Talk to us today in confidence0800 970053907833 240747

Complete Guide on Fraud

13 November 2018

Be the first to comment

Complete Guide on Fraud

Luckily, at Company Rescue, we haven’t come across that many instances of fraud, though we know it is very prevalent out there, hence we discuss here, how to prevent it, the causes and the different types.

Fraud? What is it?

Fraud is explained as wrongful or criminal deception, to make a personal or financial gain. It is an intentional activity.

There are many types of fraud, which can be split into consumer fraud, employee fraud and fraud against businesses or government institutions.  Consumer fraud refers to customers having money or information stolen, without consent. For example, telemarketing scams, identity theft and credit card fraud. Employee fraud refers to employees violating their duties to the company i.e selling trade secrets, confidential information or taking company funds. Business fraud refers to tax evasion, counterfeiting, bankruptcy fraud and insurance fraud – to name but a few.

Common methods of fraud include forged signatures, stolen credit cards, unauthorised payments, theft of cash and pretending to be another person.

Fraud is alike a scam. For examples of the most common types of scams companies face, see our article here.

Looking at company fraud in particular, further examples include; physical and monetary company assets being stolen or used without authority and misrepresentation of financial statements to make companies appear better than what they actually are.

Causes

Though these aren’t exact, there are some common factors that can result in fraudulent actions. These should be carefully avoided:

  • Poor accounting and auditing
  • A ‘non-care’ attitude
  • Complex organisational structures
  • Lack of direction and clarity
  • Lack of transparency
  • Greed
  • The fraud triangle (See pic)

How to prevent it?

You cannot stop fraud, but you can put methods in place to reduce it and make it harder for fraudsters to act.

  • Implement internal controls such as auditing, supervision and the use of strong passwords.
  • If you see anything which causes doubts (emails, messages, post), then do not open it. Question it and investigate to see the legitimacy.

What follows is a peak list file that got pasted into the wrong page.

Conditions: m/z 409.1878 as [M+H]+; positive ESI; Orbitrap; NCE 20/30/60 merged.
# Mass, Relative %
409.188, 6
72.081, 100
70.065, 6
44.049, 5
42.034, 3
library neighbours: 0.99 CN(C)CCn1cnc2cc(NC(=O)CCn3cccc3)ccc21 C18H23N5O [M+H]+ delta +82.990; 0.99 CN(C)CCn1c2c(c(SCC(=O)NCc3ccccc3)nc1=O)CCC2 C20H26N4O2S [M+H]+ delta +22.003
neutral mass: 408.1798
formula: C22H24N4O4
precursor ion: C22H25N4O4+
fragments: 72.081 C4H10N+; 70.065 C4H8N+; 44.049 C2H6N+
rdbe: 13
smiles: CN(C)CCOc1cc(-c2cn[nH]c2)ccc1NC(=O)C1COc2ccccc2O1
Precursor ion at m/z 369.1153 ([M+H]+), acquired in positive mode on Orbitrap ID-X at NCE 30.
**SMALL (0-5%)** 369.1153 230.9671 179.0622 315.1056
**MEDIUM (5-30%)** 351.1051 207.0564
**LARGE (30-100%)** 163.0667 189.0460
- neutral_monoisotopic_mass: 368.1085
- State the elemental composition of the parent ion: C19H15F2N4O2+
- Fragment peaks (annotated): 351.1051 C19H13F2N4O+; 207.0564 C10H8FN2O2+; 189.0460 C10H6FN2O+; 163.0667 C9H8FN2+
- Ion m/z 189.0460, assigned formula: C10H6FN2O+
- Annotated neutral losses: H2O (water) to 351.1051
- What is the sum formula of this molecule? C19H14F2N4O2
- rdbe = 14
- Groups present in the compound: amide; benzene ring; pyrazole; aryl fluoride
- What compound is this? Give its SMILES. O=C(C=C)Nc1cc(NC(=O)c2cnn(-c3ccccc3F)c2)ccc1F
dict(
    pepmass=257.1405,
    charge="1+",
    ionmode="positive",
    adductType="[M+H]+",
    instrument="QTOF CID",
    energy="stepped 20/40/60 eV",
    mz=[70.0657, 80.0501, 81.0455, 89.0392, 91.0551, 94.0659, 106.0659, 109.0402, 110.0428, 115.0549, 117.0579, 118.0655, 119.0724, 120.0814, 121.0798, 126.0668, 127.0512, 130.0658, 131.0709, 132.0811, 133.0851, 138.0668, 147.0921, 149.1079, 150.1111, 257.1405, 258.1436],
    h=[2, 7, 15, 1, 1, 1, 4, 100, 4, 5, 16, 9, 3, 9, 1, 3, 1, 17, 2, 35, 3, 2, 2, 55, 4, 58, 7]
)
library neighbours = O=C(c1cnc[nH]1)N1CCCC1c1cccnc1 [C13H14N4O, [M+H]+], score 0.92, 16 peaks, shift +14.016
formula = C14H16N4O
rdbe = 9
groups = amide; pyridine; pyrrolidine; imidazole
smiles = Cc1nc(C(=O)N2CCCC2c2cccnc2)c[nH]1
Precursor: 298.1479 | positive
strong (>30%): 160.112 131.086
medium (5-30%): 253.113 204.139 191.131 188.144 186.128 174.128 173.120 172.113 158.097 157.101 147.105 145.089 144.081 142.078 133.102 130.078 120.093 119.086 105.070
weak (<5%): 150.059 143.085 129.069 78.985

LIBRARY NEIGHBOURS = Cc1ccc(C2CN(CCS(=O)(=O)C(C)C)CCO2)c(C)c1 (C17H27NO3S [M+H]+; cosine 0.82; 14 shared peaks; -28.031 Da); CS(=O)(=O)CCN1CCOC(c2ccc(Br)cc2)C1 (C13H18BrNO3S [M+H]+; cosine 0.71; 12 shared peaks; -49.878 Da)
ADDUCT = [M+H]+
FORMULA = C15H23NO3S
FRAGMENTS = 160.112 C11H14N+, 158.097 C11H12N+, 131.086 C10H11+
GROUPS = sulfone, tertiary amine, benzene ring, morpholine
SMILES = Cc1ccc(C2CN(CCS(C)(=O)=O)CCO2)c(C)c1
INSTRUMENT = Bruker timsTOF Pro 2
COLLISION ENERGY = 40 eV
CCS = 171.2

• Get security software
  • Do not hand out personal details or confidential information unless you know and trust the receiver.
  • Implement anti-fraud policies.
  • Know who you are dealing with.
  • Don’t believe everything, no matter how attractive it seems– always check and ask for clarification. Ensure you have a full understanding before agreeing to anything.
  • Be cautious ALWAYS!

Fraud and Insolvency

In insolvency, fraud can occur by means of fraudulent trading by company directors. Directors intend on defrauding creditors and customers; hence this distinguishes fraudulent from wrongful trading. (See our page here). Whilst going through insolvency proceedings, directors will withdraw company assets. Likewise, fraud can be done when directors prevent insolvency officers from carrying out their jobs. Directors may try to maximise money coming in before going into liquidation.  The intention must be proven, for fraud to be accused. Severe penalties exist – being fined, disqualified and held personally liable. 

What is quite common is for an insolvency process to uncover fraud or theft from the business itself.  A business gets into trouble when cash goes missing and if the directors are kept in the dark it might be too late to save the business when cash has been diverted which was to pay HMRC for instance.  In these instances HMRC can be sympathetic but ultimately the directors are responsible for ensuring good financial controls.  More often than not though it is a director or financial director who has control of the money that carries out the fraud.

Comments

Post a Comment

Please keep your comments relevant. Company Rescue reserves the right to edit or delete comments.

The blog postings on this site solely reflect the personal views of the authors and do not necessarily represent the views, positions, strategies or opinions of Company Rescue. All comments are made in good faith, and Company Rescue will not accept liability for them. We may contact you in response to your comment – by submitting your comment, you are consenting to this.

To find out more about how we collect, use and protect your data, please read our privacy policy.

You are currently offline. Some pages or content may fail to load.